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# Elementary Differential Equations and Boundary Value Problems - Boyce W.E.

Boyce W.E. Elementary Differential Equations and Boundary Value Problems - John Wiley & Sons, 2001. - 1310 p.
Download (direct link): elementarydifferentialequations2001.pdf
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-e -e
1
ã 3(t-s) 2(t-s) \ n
[e - e ]g(s)ds.
The complete solution is then obtained by adding
3t 2t
c1e + c2e to Y(t).
14. That t and tet are solutions of the homogeneous D.E. can be verified by direction substitution. Thus we assume
Y = tu1(t) + tetu2(t). Following the pattern of earlier
problems we find tu^t) + tetu"2(t) = 0 and
56
Section 3 . 7
u—(t) + (t+1)etu2 = 2t. [Note that g(t) = 2t, since the D.E. must be put into the form of Eq.(16)]. The solution of these equations gives u—(t) = -2 and u^(t) = 2e-t.
Hence, u—(t) = -2t and u2(t) = -2e-t, and
t -t 2
Y(t) = t(-2t) + te (-2e ) = -2t - 2t. However, since t
is a solution of the homogeneous D.E. we can choose as
2
our particular solution Y(t) = -2t .
18. For this problem, and for many others, it is probably easier to rederive Eqs.(26) without using the explicit form for y—(x) and y2(x) and then to substitute for y—(x) and y2(x) in Eqs.(26). In this case if we take y— = x-1/2 sinx and y2 = x-1/2cosx, then W(y—,y2) = -1/x.
If the D.E. is put in the form of Eq.(16), then g(x) = 3x-1/2sinx and thus u— (x) = 3sinxcosx and u2(x) = -3sin x = 3(-1 + cos2x)/2. Hence
2
u—(x) = (3sin x)/2 and u2(x) = -3x/2 + 3(sin2x)/4, and
2
3 sin x sinx 3x 3 sin2x cosx
Y(x) =---------------— + ( - — + --------)
2
3 sin x sinx 3x 3 sinx cosx cosx
+ ( - — + ----------------------)
2 Vx 2
3 sinx 3\/^xcosx
2 V x 2
The first term is a multiple of y—(x) and thus can be neglected for Y(x).
22. Putting limits on the integrals of Eq.(28) and changing the integration variable to s yields
•t y2(s)g(s)ds ft y—(s)g(s)ds
fty2(s)g(s)ds , , ft
Y(t) = -y—(t) ³ ------------- + y2(t) ³
1 Jt„ W(y ,yj(s) 2 Jt,
Jt0 W(y—,y2)(s) JtQ W(y—,y2)(s)
³-t -y—(t)y2(s)g(s)ds j-
Jt0 W(y ,yj(s) Jt
Jt
t -y—(t)y2(s)g(s)ds ft y2(t)y—(s)g(s)ds
W(y—,y2)(s) W(y—,y2)(s)
t [y—(s)y2(t) - y—(t)y2(s)]g(s)ds
-----------------------------------. To show that
t0
y—(s)y2(s) - y —(s)y2(s)
Y(t) satisfies L[y] = g(t) we must take the derivative of
Y using Leibnitz's rule, which says that if
Y(t) = JtG(t,s)ds, then Y'(t) = G(t,t) + Jt —(t,s)ds.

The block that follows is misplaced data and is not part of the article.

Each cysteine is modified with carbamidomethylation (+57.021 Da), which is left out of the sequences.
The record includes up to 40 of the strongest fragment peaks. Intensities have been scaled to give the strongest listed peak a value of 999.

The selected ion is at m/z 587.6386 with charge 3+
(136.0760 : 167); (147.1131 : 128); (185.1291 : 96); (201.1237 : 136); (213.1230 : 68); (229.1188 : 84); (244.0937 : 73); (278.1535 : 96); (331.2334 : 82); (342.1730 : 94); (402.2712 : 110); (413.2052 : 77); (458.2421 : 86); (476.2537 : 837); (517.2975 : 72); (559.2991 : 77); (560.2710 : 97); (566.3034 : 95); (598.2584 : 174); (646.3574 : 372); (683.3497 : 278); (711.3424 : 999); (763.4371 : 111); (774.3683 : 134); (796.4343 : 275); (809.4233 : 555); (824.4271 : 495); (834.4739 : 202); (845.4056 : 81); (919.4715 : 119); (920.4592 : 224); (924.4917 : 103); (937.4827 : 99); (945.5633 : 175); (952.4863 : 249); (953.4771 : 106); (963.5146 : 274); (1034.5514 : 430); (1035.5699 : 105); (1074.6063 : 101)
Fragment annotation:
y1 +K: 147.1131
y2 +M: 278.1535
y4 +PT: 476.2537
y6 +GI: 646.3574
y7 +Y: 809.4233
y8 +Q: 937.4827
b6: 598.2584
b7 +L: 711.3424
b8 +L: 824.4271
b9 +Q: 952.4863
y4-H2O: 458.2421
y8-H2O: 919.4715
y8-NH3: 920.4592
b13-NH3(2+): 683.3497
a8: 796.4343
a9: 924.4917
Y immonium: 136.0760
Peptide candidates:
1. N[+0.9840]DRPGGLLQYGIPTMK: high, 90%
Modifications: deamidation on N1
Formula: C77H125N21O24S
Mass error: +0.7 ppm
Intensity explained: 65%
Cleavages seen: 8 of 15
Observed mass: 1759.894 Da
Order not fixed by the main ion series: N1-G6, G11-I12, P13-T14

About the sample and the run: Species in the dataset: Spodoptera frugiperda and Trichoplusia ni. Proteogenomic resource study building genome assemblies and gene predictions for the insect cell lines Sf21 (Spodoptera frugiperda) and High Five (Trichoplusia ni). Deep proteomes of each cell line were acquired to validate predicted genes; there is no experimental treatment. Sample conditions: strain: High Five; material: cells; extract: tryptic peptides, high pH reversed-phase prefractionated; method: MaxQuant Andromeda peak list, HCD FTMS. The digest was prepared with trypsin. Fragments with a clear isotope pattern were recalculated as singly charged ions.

Jt0 dt
Letting G(t,s) be the above integrand, then G(t,t) = 0
2
4
2
Section 3.8
57
dG y1(s)y2(t) - Ó³(t)y2(s)
and — = ----------------------------- g(s). Likewise
dt W(y1,y2)(s)
3G(t,t) ft d2G
1t
+ ---(t,s)ds
dt Jt0 at2
J‘ty1(s)y2(t) - yi (t)y2 (s)
-------------------------ds.
t0 W(y1,y2)(s)
Since y1 amd y2 are solutions of L[y] = 0, we have L[Y] = g(t) since all the terms involving the integral will add to zero. Clearly Y(t0) = 0 and Y'(t0) = 0.
25. Note that y1 = eXtcosmt and y2 = eXtsin^t and thus
2 It
W(yi,y2) = me . From Problem 22 we then have:
m t Is It ¦ ^ It ^ Is ¦
fc e cosmse sinmt - e cosmte sinms
Y(t) = ------------------------------------ g(s)ds
jt0 me2ls
= m"1 I e1(t-s)[cosms sinmt - cosmt sinms]g(s)ds t0
= m-1 1 e1(t-s) [sinm(t-s)]g(s)ds. t0
29. First, we put the D.E. in standard form by dividing by
t2: y" - 2y'/t + 2y/t2 = 4. Assuming that y = tv(t) and
substituting in the D.E. we obtain tv" = 4. Hence v (t) = 4lnt + c2 and v(t) = 4 I lnt dt + c2t =
4(tlnt - t) + c2t. The general solution is
ooo î
c1y1(t) + tv(t) = c1t + 4(t lnt - t ) + c2t . Since -4t
2
is a multiple of y2 = c2t we can write
22 y = c1t + c2t + 4t lnt.
Section 3.8, Page 197
2. From Eq.(15) we have Rcosd = -1, and Rsind = ó/13 . Thus
R = V i + 3 = 2 and 5 = tan-1 (-ä/3) + p = 2p/3 @ 2.09440. Note
that we have to "add" p to the inverse tangent value since 5 must be a second quadrant angle. Thus u = 2cos(t-2p/3).
6. The motion is an undamped free vibration. The units are in the CGS system. The spring constant k = (100 gm)(98 0cm/sec2)/5cm. Hence the D.E. for the motion is 100u" + [(100 • 980)/5]u = 0 where u is measured in cm and time in sec. We obtain u" + 196u = 0
58
Section 3 . 8
so
u = Acos14t + Bsin14t. The I.C. are u(0) = 0 ^ A = 0 and u'(0) = 10 cm/sec ^ B = 10/14 = 5/7. Hence u(t) = (5/7)sin14t, which first reaches equilibrium when 14t = p, or t = p/14.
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